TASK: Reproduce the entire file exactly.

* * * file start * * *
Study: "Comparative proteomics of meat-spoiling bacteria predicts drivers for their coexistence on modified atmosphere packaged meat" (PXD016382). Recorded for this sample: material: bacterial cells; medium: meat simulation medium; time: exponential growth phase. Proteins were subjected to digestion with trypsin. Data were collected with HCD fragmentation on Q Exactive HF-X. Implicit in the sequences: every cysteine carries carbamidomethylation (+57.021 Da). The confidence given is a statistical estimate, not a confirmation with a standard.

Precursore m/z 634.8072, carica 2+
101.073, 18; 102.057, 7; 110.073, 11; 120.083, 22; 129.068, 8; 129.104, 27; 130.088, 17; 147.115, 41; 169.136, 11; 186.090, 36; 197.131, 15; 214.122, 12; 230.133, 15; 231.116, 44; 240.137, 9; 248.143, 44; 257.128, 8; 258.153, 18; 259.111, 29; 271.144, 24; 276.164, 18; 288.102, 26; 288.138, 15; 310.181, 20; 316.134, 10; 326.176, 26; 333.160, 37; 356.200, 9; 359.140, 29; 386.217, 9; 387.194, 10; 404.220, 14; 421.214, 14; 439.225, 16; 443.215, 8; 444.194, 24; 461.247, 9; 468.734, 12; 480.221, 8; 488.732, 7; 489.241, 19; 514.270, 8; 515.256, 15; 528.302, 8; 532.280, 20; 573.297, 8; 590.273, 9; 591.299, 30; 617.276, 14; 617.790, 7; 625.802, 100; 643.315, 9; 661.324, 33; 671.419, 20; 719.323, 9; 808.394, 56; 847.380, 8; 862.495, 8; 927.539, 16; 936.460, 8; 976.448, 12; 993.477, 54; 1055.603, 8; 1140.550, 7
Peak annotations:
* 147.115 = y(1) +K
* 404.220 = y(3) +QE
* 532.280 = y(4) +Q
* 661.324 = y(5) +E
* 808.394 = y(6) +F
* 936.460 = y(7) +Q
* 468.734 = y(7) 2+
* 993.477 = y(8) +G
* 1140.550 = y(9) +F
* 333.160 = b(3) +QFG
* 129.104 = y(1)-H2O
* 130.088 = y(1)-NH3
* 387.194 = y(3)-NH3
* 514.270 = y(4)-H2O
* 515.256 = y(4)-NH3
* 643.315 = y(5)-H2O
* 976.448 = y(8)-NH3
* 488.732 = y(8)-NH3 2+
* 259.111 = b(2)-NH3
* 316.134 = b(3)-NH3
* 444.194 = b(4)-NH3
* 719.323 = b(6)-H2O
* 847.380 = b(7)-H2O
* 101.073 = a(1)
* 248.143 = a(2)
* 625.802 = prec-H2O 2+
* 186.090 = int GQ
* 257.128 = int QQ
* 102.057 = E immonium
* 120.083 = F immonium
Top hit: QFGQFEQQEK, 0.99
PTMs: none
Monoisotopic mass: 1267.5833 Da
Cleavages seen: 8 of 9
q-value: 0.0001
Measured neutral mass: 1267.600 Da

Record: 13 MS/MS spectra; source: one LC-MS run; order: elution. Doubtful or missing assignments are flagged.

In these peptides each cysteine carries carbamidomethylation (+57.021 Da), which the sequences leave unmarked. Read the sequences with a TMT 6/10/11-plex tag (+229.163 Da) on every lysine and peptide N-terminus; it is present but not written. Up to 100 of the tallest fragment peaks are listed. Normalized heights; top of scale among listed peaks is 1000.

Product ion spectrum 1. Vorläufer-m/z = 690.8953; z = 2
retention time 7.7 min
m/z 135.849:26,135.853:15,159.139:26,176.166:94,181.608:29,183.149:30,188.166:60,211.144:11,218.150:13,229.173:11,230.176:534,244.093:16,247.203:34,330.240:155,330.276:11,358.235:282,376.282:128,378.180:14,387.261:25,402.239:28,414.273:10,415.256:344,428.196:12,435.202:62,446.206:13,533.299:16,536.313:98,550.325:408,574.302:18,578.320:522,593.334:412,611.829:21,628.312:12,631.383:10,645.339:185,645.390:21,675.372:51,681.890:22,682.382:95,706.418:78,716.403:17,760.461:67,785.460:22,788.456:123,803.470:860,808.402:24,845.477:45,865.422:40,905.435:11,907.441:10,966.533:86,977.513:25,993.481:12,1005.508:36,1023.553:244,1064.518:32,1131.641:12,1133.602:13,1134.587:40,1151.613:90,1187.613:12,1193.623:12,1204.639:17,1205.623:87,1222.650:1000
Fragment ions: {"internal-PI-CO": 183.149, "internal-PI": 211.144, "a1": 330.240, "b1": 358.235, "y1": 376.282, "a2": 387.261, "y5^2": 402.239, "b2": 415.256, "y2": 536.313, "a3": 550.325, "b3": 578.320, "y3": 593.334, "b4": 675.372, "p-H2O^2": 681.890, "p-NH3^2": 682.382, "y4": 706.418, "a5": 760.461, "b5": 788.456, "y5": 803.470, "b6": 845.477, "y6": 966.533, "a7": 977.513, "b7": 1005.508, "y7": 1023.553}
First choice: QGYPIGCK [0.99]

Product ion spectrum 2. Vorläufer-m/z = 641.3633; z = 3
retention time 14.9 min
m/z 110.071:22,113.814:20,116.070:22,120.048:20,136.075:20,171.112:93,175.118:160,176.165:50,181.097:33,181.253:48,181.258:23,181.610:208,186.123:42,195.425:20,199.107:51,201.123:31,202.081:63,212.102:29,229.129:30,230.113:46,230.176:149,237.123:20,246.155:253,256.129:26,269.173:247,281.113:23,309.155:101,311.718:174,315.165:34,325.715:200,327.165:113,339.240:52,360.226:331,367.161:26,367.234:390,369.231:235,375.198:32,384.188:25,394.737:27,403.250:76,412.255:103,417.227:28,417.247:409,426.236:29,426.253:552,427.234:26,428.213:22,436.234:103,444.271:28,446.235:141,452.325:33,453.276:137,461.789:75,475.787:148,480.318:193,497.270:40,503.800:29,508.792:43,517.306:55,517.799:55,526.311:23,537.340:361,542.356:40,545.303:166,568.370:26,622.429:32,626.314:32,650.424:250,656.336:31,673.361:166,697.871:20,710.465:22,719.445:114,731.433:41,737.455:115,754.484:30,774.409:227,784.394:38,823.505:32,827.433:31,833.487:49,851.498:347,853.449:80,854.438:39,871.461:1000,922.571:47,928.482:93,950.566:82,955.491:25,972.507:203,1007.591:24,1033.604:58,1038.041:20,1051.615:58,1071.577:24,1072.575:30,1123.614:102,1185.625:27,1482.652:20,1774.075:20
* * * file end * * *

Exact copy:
Study: "Comparative proteomics of meat-spoiling bacteria predicts drivers for their coexistence on modified atmosphere packaged meat" (PXD016382). Recorded for this sample: material: bacterial cells; medium: meat simulation medium; time: exponential growth phase. Proteins were subjected to digestion with trypsin. Data were collected with HCD fragmentation on Q Exactive HF-X. Implicit in the sequences: every cysteine carries carbamidomethylation (+57.021 Da). The confidence given is a statistical estimate, not a confirmation with a standard.

Precursore m/z 634.8072, carica 2+
101.073, 18; 102.057, 7; 110.073, 11; 120.083, 22; 129.068, 8; 129.104, 27; 130.088, 17; 147.115, 41; 169.136, 11; 186.090, 36; 197.131, 15; 214.122, 12; 230.133, 15; 231.116, 44; 240.137, 9; 248.143, 44; 257.128, 8; 258.153, 18; 259.111, 29; 271.144, 24; 276.164, 18; 288.102, 26; 288.138, 15; 310.181, 20; 316.134, 10; 326.176, 26; 333.160, 37; 356.200, 9; 359.140, 29; 386.217, 9; 387.194, 10; 404.220, 14; 421.214, 14; 439.225, 16; 443.215, 8; 444.194, 24; 461.247, 9; 468.734, 12; 480.221, 8; 488.732, 7; 489.241, 19; 514.270, 8; 515.256, 15; 528.302, 8; 532.280, 20; 573.297, 8; 590.273, 9; 591.299, 30; 617.276, 14; 617.790, 7; 625.802, 100; 643.315, 9; 661.324, 33; 671.419, 20; 719.323, 9; 808.394, 56; 847.380, 8; 862.495, 8; 927.539, 16; 936.460, 8; 976.448, 12; 993.477, 54; 1055.603, 8; 1140.550, 7
Peak annotations:
* 147.115 = y(1) +K
* 404.220 = y(3) +QE
* 532.280 = y(4) +Q
* 661.324 = y(5) +E
* 808.394 = y(6) +F
* 936.460 = y(7) +Q
* 468.734 = y(7) 2+
* 993.477 = y(8) +G
* 1140.550 = y(9) +F
* 333.160 = b(3) +QFG
* 129.104 = y(1)-H2O
* 130.088 = y(1)-NH3
* 387.194 = y(3)-NH3
* 514.270 = y(4)-H2O
* 515.256 = y(4)-NH3
* 643.315 = y(5)-H2O
* 976.448 = y(8)-NH3
* 488.732 = y(8)-NH3 2+
* 259.111 = b(2)-NH3
* 316.134 = b(3)-NH3
* 444.194 = b(4)-NH3
* 719.323 = b(6)-H2O
* 847.380 = b(7)-H2O
* 101.073 = a(1)
* 248.143 = a(2)
* 625.802 = prec-H2O 2+
* 186.090 = int GQ
* 257.128 = int QQ
* 102.057 = E immonium
* 120.083 = F immonium
Top hit: QFGQFEQQEK, 0.99
PTMs: none
Monoisotopic mass: 1267.5833 Da
Cleavages seen: 8 of 9
q-value: 0.0001
Measured neutral mass: 1267.600 Da

Record: 13 MS/MS spectra; source: one LC-MS run; order: elution. Doubtful or missing assignments are flagged.

In these peptides each cysteine carries carbamidomethylation (+57.021 Da), which the sequences leave unmarked. Read the sequences with a TMT 6/10/11-plex tag (+229.163 Da) on every lysine and peptide N-terminus; it is present but not written. Up to 100 of the tallest fragment peaks are listed. Normalized heights; top of scale among listed peaks is 1000.

Product ion spectrum 1. Vorläufer-m/z = 690.8953; z = 2
retention time 7.7 min
m/z 135.849:26,135.853:15,159.139:26,176.166:94,181.608:29,183.149:30,188.166:60,211.144:11,218.150:13,229.173:11,230.176:534,244.093:16,247.203:34,330.240:155,330.276:11,358.235:282,376.282:128,378.180:14,387.261:25,402.239:28,414.273:10,415.256:344,428.196:12,435.202:62,446.206:13,533.299:16,536.313:98,550.325:408,574.302:18,578.320:522,593.334:412,611.829:21,628.312:12,631.383:10,645.339:185,645.390:21,675.372:51,681.890:22,682.382:95,706.418:78,716.403:17,760.461:67,785.460:22,788.456:123,803.470:860,808.402:24,845.477:45,865.422:40,905.435:11,907.441:10,966.533:86,977.513:25,993.481:12,1005.508:36,1023.553:244,1064.518:32,1131.641:12,1133.602:13,1134.587:40,1151.613:90,1187.613:12,1193.623:12,1204.639:17,1205.623:87,1222.650:1000
Fragment ions: {"internal-PI-CO": 183.149, "internal-PI": 211.144, "a1": 330.240, "b1": 358.235, "y1": 376.282, "a2": 387.261, "y5^2": 402.239, "b2": 415.256, "y2": 536.313, "a3": 550.325, "b3": 578.320, "y3": 593.334, "b4": 675.372, "p-H2O^2": 681.890, "p-NH3^2": 682.382, "y4": 706.418, "a5": 760.461, "b5": 788.456, "y5": 803.470, "b6": 845.477, "y6": 966.533, "a7": 977.513, "b7": 1005.508, "y7": 1023.553}
First choice: QGYPIGCK [0.99]

Product ion spectrum 2. Vorläufer-m/z = 641.3633; z = 3
retention time 14.9 min
m/z 110.071:22,113.814:20,116.070:22,120.048:20,136.075:20,171.112:93,175.118:160,176.165:50,181.097:33,181.253:48,181.258:23,181.610:208,186.123:42,195.425:20,199.107:51,201.123:31,202.081:63,212.102:29,229.129:30,230.113:46,230.176:149,237.123:20,246.155:253,256.129:26,269.173:247,281.113:23,309.155:101,311.718:174,315.165:34,325.715:200,327.165:113,339.240:52,360.226:331,367.161:26,367.234:390,369.231:235,375.198:32,384.188:25,394.737:27,403.250:76,412.255:103,417.227:28,417.247:409,426.236:29,426.253:552,427.234:26,428.213:22,436.234:103,444.271:28,446.235:141,452.325:33,453.276:137,461.789:75,475.787:148,480.318:193,497.270:40,503.800:29,508.792:43,517.306:55,517.799:55,526.311:23,537.340:361,542.356:40,545.303:166,568.370:26,622.429:32,626.314:32,650.424:250,656.336:31,673.361:166,697.871:20,710.465:22,719.445:114,731.433:41,737.455:115,754.484:30,774.409:227,784.394:38,823.505:32,827.433:31,833.487:49,851.498:347,853.449:80,854.438:39,871.461:1000,922.571:47,928.482:93,950.566:82,955.491:25,972.507:203,1007.591:24,1033.604:58,1038.041:20,1051.615:58,1071.577:24,1072.575:30,1123.614:102,1185.625:27,1482.652:20,1774.075:20